Of course the government should be ensuring people have the opportunities available to train here instead of just bringing in foreign workers. That’s obviously a lose lose situation for New Zealand and its population.

          • kiwi_prometheus 1.1.1.1.1

            “I’m pretty sure there was no net gain in population”

            Sure I know, but that doesn’t change the fact there are too many immigrants, especially from Asia.

            “too many Kiwi’s leaving and not having children because of economic repression.”

            Yep, need to deal with that.

            “Immigration is currently the only way to ensure our population stays the same”

            So taken to its end logic, all real NZers will be in Australia, while NZ will be over run with immigrants – mostly Asian. They’ll rename it New Asia or something.

            Very stupid reason to flood our society with 3rd worlders.

            Take a look at Britain, France, Germany – what an epic failure Multiculturalism is there.

            “it can only be enhanced through diversity and multiculturalism.”

            Only?

            No, we need to preserve our Western heritage – there’s only a few million of us, there are literally billions of Asians.

            Is China multicultural?

            Is Japan multicultural?

            Is Indonesia multicultural?

            No, they protect their own cultures. Not that anyone from the West would want to live in those overcrowded, polluted, corrupt, racist, authoritarian places even if they did get a genuine invite.

            • CV - Real Labour 1.1.1.1.1.1

              No, we need to preserve our Western heritage – there’s only a few million of us, there are literally billions of Asians.

              India and China are the economic powerhouses of the 21st century mate.

              Time to sharpen up your Mandarin.

              Oh, and ask your dairy farming mates to start using Kiwi workers, that might help too.

              • kiwi_prometheus

                “India and China are the economic powerhouses of the 21st century mate.”

                Even if I accept that is the case, how that justifies flooding NZ with 3rd worlders I don’t know.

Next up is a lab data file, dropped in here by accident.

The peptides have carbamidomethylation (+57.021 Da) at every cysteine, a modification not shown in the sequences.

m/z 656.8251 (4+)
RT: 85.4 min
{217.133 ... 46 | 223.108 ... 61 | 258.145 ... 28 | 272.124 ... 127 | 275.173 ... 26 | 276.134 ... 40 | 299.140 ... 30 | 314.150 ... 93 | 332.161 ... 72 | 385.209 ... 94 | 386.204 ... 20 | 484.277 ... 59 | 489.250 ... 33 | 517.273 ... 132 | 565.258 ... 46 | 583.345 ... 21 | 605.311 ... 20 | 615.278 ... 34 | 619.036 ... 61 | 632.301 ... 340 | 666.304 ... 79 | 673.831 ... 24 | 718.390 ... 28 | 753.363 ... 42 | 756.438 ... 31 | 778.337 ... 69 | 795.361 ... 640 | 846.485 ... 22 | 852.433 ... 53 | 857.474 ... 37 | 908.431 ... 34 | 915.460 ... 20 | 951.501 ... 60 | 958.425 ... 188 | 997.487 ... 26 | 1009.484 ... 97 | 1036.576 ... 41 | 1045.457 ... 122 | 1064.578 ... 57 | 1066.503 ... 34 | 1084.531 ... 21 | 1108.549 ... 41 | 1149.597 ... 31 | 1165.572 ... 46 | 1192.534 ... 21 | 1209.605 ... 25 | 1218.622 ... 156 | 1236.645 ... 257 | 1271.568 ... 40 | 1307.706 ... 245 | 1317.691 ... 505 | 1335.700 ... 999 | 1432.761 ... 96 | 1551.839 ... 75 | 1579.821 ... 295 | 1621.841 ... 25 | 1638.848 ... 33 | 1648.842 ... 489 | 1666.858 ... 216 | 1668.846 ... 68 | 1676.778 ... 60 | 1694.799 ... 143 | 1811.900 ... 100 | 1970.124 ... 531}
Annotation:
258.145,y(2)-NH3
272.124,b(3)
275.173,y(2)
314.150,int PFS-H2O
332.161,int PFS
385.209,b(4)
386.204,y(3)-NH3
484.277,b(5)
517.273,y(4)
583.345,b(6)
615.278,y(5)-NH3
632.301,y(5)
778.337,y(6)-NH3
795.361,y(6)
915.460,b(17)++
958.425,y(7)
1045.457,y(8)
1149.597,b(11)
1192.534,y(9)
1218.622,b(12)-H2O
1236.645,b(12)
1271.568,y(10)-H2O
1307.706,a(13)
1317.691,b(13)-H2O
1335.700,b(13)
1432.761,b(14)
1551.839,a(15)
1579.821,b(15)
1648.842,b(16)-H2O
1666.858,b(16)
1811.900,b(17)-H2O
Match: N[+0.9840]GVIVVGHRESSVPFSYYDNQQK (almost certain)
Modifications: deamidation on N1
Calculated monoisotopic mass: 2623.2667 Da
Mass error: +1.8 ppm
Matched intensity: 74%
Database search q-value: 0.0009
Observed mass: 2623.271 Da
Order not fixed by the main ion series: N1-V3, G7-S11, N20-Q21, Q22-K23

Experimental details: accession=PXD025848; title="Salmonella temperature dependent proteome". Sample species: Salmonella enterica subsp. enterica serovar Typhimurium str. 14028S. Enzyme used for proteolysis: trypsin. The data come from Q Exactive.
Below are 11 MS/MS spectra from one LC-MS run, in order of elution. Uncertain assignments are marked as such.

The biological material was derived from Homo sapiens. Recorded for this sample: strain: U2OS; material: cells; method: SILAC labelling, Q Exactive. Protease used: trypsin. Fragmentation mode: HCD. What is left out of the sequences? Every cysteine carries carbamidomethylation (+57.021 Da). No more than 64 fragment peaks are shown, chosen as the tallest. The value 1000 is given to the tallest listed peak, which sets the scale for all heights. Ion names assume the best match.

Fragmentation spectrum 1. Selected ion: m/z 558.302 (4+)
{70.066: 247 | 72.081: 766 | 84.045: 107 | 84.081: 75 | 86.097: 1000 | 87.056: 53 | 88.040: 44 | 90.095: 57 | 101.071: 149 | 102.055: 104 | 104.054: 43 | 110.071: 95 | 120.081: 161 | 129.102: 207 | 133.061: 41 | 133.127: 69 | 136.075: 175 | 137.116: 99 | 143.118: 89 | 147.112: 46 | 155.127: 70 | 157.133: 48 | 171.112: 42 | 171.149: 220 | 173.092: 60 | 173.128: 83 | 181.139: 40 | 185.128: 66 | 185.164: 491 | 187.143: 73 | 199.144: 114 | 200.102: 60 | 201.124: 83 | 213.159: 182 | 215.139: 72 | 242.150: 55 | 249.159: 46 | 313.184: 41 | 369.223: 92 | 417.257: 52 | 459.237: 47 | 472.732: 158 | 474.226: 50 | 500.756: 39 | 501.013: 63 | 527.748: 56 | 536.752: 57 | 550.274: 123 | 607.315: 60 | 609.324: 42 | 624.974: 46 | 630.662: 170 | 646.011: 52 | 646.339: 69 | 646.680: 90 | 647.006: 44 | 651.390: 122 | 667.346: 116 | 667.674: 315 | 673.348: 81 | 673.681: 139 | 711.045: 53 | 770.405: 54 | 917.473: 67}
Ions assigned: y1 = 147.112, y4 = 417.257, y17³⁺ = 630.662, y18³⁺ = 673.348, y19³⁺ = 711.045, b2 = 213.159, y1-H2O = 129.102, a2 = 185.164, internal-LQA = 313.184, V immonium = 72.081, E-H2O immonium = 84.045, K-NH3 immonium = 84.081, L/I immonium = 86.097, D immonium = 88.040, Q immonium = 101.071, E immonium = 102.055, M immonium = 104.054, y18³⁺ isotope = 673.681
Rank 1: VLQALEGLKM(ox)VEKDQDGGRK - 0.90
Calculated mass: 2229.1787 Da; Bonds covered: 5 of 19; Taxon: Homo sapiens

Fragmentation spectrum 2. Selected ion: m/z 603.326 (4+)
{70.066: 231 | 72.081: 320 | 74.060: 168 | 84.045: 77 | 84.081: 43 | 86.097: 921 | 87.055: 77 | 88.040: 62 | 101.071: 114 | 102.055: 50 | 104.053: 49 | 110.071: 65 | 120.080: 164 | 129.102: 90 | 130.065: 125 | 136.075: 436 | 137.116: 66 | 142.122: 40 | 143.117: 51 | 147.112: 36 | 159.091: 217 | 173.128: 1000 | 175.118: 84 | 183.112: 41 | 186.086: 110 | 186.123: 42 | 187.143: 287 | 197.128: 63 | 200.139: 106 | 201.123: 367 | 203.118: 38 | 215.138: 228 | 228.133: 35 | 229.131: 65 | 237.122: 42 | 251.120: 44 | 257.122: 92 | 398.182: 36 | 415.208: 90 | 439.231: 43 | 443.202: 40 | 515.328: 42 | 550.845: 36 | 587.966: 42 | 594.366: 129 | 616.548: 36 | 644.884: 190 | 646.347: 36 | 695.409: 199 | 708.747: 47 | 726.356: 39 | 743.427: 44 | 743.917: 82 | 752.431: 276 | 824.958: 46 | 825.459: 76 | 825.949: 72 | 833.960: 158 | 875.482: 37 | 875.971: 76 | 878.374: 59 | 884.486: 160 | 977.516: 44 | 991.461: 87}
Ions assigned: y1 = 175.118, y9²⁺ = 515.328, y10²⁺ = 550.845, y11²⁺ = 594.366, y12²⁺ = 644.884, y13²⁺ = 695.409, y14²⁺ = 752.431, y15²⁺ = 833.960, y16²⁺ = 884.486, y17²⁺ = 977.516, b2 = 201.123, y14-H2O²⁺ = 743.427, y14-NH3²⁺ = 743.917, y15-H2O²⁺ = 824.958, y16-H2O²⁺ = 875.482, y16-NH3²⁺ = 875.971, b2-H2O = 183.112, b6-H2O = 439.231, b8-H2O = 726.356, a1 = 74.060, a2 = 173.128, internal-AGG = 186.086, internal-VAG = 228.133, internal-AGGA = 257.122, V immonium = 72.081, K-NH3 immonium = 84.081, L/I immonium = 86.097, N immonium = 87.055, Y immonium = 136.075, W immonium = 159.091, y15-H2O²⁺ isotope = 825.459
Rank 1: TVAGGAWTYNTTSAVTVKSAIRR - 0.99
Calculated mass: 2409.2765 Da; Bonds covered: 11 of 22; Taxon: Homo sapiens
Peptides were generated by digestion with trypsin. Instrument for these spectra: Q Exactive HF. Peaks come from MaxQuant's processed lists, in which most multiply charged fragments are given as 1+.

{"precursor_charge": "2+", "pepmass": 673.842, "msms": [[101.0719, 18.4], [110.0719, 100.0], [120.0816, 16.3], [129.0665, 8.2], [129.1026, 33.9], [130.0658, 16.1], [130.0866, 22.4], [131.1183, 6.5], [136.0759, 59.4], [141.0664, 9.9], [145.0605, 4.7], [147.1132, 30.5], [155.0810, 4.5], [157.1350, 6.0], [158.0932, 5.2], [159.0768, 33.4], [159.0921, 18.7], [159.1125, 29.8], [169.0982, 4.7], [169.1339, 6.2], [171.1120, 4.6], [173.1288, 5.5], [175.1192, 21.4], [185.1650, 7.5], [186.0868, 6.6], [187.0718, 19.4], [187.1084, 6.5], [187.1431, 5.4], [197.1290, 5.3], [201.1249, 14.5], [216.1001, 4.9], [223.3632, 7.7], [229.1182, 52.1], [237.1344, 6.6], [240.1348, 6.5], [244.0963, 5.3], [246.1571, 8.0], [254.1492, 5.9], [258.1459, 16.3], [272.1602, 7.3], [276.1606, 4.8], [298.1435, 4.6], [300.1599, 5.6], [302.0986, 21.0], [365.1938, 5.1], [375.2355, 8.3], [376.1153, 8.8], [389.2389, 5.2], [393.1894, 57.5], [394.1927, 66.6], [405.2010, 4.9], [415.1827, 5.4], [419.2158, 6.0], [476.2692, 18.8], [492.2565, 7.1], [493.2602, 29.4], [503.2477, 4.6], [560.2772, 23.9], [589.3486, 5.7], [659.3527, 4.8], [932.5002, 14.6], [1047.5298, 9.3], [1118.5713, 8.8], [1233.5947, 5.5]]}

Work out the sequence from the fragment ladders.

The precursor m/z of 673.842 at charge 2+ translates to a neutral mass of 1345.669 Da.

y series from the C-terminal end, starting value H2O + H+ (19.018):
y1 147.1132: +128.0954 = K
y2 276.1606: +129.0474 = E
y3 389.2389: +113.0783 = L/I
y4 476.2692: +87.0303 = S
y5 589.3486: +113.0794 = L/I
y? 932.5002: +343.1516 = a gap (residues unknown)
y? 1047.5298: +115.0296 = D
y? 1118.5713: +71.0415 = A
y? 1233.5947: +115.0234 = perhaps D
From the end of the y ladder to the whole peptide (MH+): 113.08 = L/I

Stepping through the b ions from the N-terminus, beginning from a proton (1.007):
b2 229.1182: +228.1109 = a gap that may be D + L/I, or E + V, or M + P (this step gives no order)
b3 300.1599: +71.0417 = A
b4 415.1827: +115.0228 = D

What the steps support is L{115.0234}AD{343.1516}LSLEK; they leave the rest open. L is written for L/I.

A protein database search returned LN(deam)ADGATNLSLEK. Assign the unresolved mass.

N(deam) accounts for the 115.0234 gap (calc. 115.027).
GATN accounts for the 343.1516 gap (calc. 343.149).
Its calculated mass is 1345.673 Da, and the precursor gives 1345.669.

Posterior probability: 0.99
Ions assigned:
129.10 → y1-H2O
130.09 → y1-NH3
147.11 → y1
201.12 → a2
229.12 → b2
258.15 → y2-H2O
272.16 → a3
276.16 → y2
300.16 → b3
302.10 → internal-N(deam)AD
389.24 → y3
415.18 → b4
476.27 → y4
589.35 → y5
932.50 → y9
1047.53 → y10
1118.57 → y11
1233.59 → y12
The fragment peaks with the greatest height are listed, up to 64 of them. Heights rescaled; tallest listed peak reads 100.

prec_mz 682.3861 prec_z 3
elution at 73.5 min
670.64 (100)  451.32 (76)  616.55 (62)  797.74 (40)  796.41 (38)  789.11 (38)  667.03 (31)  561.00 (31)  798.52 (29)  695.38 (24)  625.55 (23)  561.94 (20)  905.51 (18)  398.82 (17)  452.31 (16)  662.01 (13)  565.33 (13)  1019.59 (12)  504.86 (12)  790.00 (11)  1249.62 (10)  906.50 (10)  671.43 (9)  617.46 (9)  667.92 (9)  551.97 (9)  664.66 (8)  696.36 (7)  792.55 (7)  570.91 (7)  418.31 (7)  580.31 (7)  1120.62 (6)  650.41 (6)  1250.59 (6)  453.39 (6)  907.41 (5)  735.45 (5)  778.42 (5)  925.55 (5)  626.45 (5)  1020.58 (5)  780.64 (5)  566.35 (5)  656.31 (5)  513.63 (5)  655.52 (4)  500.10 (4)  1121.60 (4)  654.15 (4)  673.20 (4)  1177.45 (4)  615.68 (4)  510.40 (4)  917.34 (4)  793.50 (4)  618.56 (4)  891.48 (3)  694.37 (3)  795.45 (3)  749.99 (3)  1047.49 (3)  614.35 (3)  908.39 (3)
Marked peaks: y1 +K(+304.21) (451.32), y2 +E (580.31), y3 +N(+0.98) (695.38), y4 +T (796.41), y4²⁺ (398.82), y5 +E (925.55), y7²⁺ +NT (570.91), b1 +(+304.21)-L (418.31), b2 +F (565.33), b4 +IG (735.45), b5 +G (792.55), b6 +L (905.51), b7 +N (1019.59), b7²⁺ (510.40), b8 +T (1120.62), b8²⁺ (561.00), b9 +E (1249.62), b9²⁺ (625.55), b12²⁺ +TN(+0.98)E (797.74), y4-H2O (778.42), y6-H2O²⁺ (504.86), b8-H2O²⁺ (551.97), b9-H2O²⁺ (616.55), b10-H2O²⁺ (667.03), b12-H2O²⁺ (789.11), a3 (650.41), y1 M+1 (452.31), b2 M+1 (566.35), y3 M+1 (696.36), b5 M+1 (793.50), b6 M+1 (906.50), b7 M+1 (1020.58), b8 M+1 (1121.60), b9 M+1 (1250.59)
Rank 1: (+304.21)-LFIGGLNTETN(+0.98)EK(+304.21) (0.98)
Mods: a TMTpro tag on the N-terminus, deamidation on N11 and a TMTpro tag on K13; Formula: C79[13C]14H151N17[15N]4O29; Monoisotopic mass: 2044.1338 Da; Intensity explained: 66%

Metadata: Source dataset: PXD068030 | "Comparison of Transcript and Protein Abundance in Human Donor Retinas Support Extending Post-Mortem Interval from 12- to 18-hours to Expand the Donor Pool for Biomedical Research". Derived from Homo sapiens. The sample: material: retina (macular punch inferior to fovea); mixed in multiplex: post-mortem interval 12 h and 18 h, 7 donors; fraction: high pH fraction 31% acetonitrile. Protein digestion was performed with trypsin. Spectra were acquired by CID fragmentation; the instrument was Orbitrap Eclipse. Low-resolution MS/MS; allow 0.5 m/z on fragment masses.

These “emerging markets” having been doing just that, “emerging”, for how many decades now? China is flat lining – no more crazy growth, rapidly aging population, vast majority of them still on $2 a day or something.

                Over hyped.

                • CV - Real Labour

                  Yeah China went from not being able to manufacture decent steel 40 years ago to manufacturing a million iPhones and iPads a month. Nothing to see here.

                  lol

                  • kiwi_prometheus

                    You are avoiding the point.

                    You obviously aren’t bothered to inform yourself on China’s growth predictions, aging population stats etc.

                    The US economy still dwarfs all others, even after a generation of economic decline.

                • tracey

                  “flooding NZ with 3rd worlders”

                  You’ve never seen an actual flood have you?

              • centro

                India and China are not the economic powerhouses of the 21st century. You’ll find most scholars find it unlikely that China will be able to reach the status of the USA unless it undergoes huge change. It’s political system, economic system in which the middle and low class are suppressed in favour of the big state owned companies, social inequality which will eventually bring conflict and its shot to its own foot in the form of its one child policy that means it now has a huge number of old people and much less youth, all mean that it will struggle to reach super power status. India perhaps could but it has more than a century of work to go to rid itself of corruption and social issues. The 21st century will see the USA decline but no other power will supersede it and the world will be made up of alliances and regional blocs allied to one another.

            • tracey 1.1.1.1.1.2

              Go look at the immigration statistics before you spread your yellow peril nonsense.

              Sorry to say but “western” are immigrants to NZ, so square that one away.

        • fatty 1.1.1.2

          A few is ok so don’t call me a racist again

          lol

        • QoT 1.1.1.3

          A few is ok so don’t call me a racist again.

          So, k_p, you think it’s not racist to just hate “too many” people of colour. Interesting.

    • Daveosaurus 1.2

      A homophobe, a sexist, and now a racist as well. Congratulations Prom, you’ve just won the trifecta.

      • tracey 1.2.1

        I wish he really was tied to a rock… I laugh every time I see his name and read his posts (with full knowledge of what Prometheus was known for).

        • Daveosaurus 1.2.1.1

          You’d have a hard job finding an eagle desperate enough to touch that one’s liver, though.